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    Missed Breast Lesions Found After the Fact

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    WebMD Health News

    Nov. 30, 1999 (Chicago) -- Radiologists often say that it is difficult to find very small lesions in dense breasts --which the breasts of younger women often are -- with mammograms, but a study from Stanford University radiologists suggests that about half of the "missed" cancers are found in non-dense, or fatty, breasts.

    Robyn L. Birdwell, MD, assistant professor at the Stanford University School of Medicine, reported the finding at the 85th Scientific Assembly and Annual Meeting of the Radiological Society of North America.

    Birdwell, who is also acting director of the radiology residency program at Stanford, tells WebMD "that was one of the most striking findings of our study -- half of the tumors were in non-dense breasts." Birdwell says that the study debunked most of the mammography lore that she believed. "I thought that missed lesions look different, were usually calcifications or occurred in unusual locations. In our study none of those assumptions turned out to be true."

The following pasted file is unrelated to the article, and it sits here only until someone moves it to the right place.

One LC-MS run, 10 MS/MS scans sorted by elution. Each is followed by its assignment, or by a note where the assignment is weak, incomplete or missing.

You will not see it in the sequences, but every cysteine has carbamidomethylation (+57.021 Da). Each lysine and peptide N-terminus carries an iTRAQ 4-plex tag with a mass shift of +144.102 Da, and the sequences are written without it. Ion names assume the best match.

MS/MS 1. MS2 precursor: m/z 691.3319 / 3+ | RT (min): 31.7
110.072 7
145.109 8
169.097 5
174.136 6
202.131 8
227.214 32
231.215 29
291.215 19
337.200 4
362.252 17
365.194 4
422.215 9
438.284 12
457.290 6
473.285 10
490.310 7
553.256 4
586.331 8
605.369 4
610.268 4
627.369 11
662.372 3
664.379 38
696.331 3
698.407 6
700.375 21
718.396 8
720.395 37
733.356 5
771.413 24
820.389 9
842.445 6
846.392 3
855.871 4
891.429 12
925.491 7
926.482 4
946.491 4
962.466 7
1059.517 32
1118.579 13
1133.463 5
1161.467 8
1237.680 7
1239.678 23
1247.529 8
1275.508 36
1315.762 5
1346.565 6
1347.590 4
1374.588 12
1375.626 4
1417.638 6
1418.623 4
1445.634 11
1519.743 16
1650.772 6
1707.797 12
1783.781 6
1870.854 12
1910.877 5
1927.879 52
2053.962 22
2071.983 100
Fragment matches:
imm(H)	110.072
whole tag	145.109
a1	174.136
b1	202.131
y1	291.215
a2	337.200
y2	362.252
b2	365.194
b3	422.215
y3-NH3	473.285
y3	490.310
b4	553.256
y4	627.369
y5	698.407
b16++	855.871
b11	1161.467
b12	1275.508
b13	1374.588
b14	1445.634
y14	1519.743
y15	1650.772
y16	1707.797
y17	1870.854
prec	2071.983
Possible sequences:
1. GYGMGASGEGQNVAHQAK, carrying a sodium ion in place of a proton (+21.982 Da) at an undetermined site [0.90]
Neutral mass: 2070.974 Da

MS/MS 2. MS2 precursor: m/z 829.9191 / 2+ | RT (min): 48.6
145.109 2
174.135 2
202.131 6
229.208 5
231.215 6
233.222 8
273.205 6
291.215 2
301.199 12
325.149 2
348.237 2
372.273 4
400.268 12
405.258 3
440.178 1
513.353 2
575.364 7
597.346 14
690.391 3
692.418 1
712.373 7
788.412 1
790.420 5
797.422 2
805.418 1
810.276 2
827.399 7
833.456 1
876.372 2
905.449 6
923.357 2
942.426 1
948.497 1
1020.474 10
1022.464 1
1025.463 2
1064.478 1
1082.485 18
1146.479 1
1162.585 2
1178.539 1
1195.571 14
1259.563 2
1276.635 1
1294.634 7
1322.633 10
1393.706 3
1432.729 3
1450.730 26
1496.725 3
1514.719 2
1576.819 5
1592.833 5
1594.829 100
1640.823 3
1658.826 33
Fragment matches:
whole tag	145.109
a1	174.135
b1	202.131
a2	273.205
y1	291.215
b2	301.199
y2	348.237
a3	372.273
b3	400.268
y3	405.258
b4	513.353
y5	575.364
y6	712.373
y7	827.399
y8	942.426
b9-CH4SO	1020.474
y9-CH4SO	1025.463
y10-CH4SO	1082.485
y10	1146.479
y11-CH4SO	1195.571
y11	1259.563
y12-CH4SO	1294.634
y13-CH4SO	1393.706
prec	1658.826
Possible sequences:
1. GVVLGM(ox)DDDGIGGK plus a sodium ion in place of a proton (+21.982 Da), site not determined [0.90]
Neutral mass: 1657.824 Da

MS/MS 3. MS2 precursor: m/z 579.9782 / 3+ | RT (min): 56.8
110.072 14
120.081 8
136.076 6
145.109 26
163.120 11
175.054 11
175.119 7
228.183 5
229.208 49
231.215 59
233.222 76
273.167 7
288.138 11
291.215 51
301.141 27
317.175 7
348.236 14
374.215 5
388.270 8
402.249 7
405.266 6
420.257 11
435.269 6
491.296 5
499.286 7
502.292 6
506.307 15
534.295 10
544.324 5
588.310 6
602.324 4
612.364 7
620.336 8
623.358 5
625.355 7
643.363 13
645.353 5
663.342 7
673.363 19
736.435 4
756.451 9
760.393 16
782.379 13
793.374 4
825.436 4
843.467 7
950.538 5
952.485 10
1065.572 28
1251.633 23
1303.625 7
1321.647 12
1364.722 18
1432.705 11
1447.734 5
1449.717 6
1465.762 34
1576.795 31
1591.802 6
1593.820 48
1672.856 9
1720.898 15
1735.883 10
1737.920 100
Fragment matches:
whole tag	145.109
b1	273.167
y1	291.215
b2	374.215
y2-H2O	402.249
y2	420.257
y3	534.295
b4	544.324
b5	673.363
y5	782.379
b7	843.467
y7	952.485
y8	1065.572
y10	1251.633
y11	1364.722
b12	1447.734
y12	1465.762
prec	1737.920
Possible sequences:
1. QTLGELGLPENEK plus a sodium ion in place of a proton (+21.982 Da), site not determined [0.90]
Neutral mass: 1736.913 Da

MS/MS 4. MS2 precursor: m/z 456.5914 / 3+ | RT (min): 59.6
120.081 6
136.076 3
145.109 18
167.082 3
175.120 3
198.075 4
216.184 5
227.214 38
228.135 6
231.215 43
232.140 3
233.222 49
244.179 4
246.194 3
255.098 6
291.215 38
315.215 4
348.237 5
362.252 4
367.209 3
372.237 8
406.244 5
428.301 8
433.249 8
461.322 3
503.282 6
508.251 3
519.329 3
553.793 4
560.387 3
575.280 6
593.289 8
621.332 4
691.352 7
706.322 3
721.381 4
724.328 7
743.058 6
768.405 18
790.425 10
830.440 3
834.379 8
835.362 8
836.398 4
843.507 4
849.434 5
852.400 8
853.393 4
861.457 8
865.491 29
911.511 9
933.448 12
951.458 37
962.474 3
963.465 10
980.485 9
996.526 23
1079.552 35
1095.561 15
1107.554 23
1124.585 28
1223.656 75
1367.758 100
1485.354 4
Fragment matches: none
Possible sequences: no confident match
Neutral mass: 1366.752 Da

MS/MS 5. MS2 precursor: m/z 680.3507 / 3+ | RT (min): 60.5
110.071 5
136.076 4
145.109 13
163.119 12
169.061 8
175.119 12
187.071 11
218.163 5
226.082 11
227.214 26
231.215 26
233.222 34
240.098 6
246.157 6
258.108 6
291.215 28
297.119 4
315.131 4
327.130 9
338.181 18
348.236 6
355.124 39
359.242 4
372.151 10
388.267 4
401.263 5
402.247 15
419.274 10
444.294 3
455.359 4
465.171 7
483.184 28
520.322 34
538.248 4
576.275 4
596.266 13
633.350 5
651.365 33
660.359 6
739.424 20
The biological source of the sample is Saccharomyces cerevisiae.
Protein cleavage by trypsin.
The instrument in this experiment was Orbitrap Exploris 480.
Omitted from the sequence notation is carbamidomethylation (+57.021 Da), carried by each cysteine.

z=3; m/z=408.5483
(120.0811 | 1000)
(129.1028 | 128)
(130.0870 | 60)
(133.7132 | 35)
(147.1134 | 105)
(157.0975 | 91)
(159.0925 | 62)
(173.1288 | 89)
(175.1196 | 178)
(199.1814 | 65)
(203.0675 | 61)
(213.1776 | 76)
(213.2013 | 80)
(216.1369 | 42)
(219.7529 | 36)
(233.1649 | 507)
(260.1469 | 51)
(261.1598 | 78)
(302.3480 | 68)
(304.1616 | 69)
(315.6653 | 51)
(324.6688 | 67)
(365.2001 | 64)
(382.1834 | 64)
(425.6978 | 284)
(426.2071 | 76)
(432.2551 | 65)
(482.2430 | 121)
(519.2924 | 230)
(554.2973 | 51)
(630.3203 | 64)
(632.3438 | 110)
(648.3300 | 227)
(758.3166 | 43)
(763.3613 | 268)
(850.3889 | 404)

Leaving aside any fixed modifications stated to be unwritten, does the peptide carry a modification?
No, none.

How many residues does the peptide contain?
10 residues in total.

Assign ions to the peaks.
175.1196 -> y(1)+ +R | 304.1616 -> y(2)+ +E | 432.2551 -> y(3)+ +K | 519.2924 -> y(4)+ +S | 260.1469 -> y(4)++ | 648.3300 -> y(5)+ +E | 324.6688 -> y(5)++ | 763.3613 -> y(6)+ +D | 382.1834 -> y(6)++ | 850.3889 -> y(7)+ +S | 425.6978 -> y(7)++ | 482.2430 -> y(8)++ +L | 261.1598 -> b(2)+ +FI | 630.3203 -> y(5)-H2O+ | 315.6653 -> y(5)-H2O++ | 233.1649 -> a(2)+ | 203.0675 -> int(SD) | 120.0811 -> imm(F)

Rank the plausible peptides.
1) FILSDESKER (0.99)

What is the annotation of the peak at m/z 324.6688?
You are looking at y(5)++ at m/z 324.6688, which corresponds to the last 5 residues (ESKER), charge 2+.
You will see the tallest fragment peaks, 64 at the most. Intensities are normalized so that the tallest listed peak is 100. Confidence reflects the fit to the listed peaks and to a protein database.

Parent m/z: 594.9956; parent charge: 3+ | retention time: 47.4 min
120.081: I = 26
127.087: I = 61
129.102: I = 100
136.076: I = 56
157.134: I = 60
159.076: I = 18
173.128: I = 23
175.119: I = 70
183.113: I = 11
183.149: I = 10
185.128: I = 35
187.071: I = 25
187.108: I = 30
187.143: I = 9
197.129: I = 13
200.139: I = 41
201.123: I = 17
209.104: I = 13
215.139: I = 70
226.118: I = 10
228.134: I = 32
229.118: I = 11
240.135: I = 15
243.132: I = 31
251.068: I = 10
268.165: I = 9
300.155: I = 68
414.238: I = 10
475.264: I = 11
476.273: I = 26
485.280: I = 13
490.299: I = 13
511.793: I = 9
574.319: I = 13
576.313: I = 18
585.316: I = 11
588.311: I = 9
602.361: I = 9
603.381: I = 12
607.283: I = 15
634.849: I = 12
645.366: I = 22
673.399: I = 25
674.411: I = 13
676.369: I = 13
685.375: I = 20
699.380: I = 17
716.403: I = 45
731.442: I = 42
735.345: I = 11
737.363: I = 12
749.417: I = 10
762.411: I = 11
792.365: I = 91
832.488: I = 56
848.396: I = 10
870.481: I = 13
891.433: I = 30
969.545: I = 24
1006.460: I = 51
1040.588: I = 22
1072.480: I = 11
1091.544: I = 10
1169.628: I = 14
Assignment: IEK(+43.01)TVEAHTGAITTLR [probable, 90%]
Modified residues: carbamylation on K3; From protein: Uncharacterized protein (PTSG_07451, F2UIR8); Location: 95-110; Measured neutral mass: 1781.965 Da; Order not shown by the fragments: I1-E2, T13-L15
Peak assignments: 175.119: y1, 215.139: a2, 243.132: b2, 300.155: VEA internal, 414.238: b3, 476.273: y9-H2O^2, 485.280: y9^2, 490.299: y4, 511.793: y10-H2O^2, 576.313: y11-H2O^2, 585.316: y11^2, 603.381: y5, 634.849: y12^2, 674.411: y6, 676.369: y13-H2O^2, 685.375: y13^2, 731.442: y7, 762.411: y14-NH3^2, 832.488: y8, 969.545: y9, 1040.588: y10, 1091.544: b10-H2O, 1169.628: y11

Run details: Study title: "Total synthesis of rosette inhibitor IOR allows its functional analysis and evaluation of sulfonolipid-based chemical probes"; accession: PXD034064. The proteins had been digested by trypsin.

She and her colleagues amassed records from more than 1,000 consecutive cases of breast cancer detected through mammogram screenings. In about half of the cases, prior mammograms were available for comparison. A radiologist then examined the paired mammograms and determined that in almost 300 cases, evidence of cancer was visible on the first mammogram but had not been identified. An expert panel of five radiologists, who were blinded to the results of the second mammogram, were asked to review the initial films. "A majority of the five identified 115 cancers in 110 women and recommended recall imaging," Birdwell says. She then studied the characteristics of these "missed" cancers.

    "Most of them weren't calcifications. They were masses," she says. Eighty-two of the 115 were invasive cancers and almost half were in the upper outer quadrant of the breast, a "very common location," she says.

    Birdwell offers several theories to explain the missed diagnoses, including a very simple one: the mammographers were too distracted by other tasks to concentrate on the films under review. She says that at most busy breast centers, films are reviewed in rooms that aren't dark enough and that are too accessible to distractions from co-workers. "I've only ever seen one ideal screening room. ... It was down a hall, away from the action, and completely dark. I don't even think there was a phone. I was envious."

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